An ongoing dialogue on HIV/AIDS, infectious diseases,
January 1st, 2017
Top Stories in HIV Medicine for 2016
A lot of these “Best of …” or “Top Stories in …” lists have already been published, as they seem to be appearing earlier and earlier each year. Pretty soon we’ll start reading them around the same time they sell Halloween Candy — and that’s just too early, sorry.
Now this list, however, appears just as 2016 is in the books, all 365 days accounted for and scrupulously reviewed. And I chose five because, well, five follows the rules.
(I just finished a block on service and can’t resist linking that post, since the rules came up literally every day.)
Of course by choosing only 5, I’ve necessarily had to leave off some big HIV stories this year in research, clinical care, or policy, so feel free to enter your top story in the comments section.
Drum roll, please.
Number 5. TAF/FTC Approved.
With approval this year of co-formulated TAF/FTC, we now have the ideal NRTI pair to use in treatment of, well, pretty much everyone. Yes, we already had TAF/FTC as part of the single tablet treatments of TAF/FTC/RPV and TAF/FTC/EVG/c, but those aren’t appropriate for all patients — both must be taken with food, RPV has high viral load and low CD4 restrictions, and EVG/c has a long list of drug interactions. The availability of TAF/FTC provides greater flexibility when, for example, you want to use it with a different 3rd drug — dolutegravir, or raltegravir, or yes even efavirenz — or as part of a more complex salvage regimen, where it’s generally given with DRV/r.
Number 4. HIV cure research inches forward.
Admittedly, we’re still stuck on 1 person cured — the famous Timothy Ray Brown, he of the CCR5-negative stem cell transplant (and cute dog). But that “n of 1” has led to extensive pre-clinical and clinical research on HIV cure, with lots of very smart people working on the problem. Here’s one notable (and surprising) example — antibodies directed against alpha4/beta7 integrin given to SIV-infected primates led to sustained viral suppression after stopping ART. This finding led to rapid initiation of a human study at the NIH using the drug anti-alpha4/beta7 drug vedolizumab, which is already approved by FDA. One caveat on all this research — HIV cure studies are notorious click-bait, as demonstrated here.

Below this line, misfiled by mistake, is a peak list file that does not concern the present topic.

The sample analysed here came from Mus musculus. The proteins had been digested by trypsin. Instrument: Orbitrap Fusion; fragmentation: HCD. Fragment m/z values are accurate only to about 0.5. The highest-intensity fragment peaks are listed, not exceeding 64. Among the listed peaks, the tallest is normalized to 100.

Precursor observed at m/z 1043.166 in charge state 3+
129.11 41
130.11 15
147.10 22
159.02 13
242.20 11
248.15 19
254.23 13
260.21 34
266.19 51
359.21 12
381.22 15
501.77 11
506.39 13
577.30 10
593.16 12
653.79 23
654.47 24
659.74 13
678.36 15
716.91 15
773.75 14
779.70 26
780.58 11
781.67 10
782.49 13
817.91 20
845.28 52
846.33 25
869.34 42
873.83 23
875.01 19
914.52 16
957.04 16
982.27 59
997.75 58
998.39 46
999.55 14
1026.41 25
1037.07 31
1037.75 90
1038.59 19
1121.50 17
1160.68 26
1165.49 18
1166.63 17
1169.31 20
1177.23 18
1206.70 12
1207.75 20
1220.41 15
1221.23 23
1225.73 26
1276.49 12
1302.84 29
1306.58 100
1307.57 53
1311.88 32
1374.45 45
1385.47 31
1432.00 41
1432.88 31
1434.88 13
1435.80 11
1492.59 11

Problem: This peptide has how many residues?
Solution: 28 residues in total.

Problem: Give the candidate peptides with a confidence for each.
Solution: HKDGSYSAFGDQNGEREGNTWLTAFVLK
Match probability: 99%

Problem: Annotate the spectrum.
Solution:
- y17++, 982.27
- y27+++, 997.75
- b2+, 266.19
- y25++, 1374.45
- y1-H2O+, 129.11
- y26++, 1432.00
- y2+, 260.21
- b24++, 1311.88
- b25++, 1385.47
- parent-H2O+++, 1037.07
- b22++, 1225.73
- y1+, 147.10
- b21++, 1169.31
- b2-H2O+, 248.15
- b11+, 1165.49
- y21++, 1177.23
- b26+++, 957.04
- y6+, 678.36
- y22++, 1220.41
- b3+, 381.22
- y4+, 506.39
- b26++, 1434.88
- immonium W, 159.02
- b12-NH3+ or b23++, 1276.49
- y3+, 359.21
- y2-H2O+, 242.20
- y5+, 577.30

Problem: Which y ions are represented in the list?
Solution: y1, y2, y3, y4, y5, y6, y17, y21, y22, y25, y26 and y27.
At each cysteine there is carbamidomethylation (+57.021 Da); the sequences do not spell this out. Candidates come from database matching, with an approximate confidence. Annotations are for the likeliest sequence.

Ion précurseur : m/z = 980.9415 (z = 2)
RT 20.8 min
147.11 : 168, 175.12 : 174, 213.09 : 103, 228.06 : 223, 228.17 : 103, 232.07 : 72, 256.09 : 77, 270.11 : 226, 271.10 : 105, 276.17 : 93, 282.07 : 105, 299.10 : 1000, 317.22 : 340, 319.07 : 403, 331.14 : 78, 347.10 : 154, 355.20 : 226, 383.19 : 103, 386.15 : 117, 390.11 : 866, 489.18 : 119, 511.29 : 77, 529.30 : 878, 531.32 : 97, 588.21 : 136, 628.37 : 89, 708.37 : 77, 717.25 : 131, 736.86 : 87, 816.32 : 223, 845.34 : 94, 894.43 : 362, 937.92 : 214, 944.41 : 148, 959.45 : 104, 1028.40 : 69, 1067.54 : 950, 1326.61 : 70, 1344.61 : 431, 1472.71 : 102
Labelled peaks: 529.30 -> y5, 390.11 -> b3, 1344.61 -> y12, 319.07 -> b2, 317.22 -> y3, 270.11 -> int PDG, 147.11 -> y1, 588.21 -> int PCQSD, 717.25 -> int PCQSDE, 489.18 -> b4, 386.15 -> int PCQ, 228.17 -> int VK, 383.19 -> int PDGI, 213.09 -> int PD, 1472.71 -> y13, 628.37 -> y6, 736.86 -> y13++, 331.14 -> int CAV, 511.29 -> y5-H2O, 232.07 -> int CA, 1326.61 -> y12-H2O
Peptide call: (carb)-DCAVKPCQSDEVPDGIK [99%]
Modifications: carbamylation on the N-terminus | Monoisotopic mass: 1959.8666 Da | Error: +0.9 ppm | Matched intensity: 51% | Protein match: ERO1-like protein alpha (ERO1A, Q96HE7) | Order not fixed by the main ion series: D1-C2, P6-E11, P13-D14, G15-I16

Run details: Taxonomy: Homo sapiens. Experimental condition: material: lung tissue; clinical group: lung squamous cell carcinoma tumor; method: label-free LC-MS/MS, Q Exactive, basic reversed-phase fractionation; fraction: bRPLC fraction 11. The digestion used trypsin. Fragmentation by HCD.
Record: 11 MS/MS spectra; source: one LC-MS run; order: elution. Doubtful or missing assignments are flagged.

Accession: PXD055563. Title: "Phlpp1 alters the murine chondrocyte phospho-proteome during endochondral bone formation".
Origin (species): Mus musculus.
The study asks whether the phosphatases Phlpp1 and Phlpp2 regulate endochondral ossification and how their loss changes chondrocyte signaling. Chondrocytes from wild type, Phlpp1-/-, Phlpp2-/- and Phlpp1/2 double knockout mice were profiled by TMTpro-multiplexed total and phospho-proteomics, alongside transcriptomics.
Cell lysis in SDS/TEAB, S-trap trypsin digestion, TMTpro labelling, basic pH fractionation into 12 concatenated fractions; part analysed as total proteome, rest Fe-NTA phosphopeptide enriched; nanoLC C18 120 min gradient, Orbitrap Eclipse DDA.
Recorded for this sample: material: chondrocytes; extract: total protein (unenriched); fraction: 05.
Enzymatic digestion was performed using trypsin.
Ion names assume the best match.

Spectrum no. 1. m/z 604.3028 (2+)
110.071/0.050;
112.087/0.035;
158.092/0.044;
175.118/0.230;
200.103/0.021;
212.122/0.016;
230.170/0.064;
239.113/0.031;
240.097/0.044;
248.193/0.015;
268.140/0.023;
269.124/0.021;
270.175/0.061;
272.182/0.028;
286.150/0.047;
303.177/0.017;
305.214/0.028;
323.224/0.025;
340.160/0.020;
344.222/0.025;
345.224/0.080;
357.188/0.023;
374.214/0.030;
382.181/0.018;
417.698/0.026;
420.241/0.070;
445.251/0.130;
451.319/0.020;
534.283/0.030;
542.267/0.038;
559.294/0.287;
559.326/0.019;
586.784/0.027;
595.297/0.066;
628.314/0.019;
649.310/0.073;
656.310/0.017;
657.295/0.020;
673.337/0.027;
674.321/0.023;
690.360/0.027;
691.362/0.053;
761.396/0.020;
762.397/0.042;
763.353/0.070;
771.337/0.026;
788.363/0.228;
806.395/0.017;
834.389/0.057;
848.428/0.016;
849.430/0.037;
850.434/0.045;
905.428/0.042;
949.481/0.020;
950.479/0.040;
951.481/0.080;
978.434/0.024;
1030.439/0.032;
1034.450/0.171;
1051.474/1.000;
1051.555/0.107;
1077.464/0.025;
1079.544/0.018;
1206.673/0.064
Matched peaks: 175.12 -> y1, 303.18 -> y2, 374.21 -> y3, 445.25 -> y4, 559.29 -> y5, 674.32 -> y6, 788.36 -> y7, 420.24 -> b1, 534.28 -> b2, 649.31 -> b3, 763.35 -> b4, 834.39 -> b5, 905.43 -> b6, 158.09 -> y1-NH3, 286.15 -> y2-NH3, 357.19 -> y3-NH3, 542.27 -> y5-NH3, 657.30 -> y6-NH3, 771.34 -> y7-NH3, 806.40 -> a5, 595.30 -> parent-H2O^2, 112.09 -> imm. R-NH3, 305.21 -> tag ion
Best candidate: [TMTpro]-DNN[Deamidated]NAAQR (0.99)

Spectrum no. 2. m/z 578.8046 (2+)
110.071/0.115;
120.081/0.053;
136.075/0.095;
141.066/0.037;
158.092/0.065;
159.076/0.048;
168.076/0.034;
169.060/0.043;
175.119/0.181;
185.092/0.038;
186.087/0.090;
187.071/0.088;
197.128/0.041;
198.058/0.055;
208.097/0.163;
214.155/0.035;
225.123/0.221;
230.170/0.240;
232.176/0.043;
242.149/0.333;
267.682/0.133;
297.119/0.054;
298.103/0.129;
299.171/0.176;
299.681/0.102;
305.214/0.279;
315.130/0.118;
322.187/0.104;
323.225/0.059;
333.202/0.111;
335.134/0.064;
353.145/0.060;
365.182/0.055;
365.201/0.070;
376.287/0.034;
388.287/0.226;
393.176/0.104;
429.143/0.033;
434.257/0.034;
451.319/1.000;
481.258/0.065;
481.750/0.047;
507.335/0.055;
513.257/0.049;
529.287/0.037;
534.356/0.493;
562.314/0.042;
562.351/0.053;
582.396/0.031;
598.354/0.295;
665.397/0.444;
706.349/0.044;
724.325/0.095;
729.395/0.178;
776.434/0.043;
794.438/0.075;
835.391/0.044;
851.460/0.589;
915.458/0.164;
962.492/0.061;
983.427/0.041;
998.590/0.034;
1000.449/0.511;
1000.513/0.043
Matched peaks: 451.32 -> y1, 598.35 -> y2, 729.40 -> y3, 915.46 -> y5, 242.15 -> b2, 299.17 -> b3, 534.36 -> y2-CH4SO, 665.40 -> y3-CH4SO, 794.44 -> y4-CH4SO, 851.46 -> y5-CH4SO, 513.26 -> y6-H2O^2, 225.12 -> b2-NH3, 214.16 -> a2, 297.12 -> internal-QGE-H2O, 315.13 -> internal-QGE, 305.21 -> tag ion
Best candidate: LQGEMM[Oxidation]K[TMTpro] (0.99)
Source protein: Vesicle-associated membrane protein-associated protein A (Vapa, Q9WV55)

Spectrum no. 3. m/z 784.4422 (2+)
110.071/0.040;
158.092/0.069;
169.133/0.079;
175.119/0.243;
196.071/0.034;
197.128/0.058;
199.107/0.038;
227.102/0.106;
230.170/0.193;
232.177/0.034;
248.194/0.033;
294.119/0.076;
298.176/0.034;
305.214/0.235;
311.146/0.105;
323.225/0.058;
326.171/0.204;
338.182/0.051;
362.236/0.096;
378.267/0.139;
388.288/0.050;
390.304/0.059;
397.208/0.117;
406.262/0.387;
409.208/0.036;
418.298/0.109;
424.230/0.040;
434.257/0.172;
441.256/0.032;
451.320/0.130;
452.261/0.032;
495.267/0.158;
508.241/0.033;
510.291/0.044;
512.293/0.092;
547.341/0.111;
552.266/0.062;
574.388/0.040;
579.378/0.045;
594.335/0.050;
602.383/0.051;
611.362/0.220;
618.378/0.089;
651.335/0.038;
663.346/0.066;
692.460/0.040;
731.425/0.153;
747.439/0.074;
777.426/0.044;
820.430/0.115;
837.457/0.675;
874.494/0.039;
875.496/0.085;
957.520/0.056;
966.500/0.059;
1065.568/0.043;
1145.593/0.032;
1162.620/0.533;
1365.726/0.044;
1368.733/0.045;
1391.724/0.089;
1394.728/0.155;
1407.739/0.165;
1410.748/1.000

Number 3. First large HIV vaccine study in 7 years starts in South Africa.
It’s called HVTN 702, and it will enroll 5400 seronegative people in South Africa, arguably the country in greatest need of an HIV vaccine. Participants will be randomized to receive either placebo or a vaccine series modeled after the RV144 clinical trial in Thailand. The HVTN 702 strategy, however, modifies the vaccine to provide greater and more sustained immunogenecity than RV144, and has been further adapted to the HIV subtype that predominates in southern Africa. Fingers crossed!
Number 2. PrEP gains traction — but it isn’t perfect.
When TDF/FTC for pre-exposure prophylaxis (PrEP) was approved in 2012, I thought it was going to remain a niche intervention, rarely requested by patients or ordered by clinicians. However, since the presentation of the PROUD and IPERGAY studies in early 2014, and the release of guidelines by the CDC, use of PrEP has taken off — around 80,000 people in the USA are now receiving PrEP, a more than 700% increase since 2012. Most of the use, not surprisingly, is in MSM from affluent urban areas. Two cautionary notes: First, the highest risk patients — young MSM of color, especially in the south — aren’t getting it nearly enough; second, PrEP isn’t perfect, with two failures (here and here) despite good adherence, likely due to transmission of NRTI-resistant strains.
Number 1. Treatment as prevention really really REALLY works.
Did I make that clear enough? Publication of two major papers proved this point: 1) The final results of HPTN 052 showed ZERO transmissions from an HIV-infected study subject to his seronegative partner if the blood HIV RNA was undetectable, and; 2) The PARTNERS study, which explicitly recruited serodiscordant couples not using condoms, again demonstrated ZERO transmissions. We all thought that ART would be effective in preventing HIV transmission — but the degree of protection is way beyond what any of us could have hoped. It’s this effect that’s probably leading to a decline in new HIV diagnoses in certain major cities that have a high proportion of patients on treatment, such as San Francisco, New York, and London.
Happy New Year, everyone!
And in honor of the setting for HVTN 702 (see #3 above), here’s 2016’s most popular Youtube video in South Africa.
(Thanks to NPR.org for the video reference.)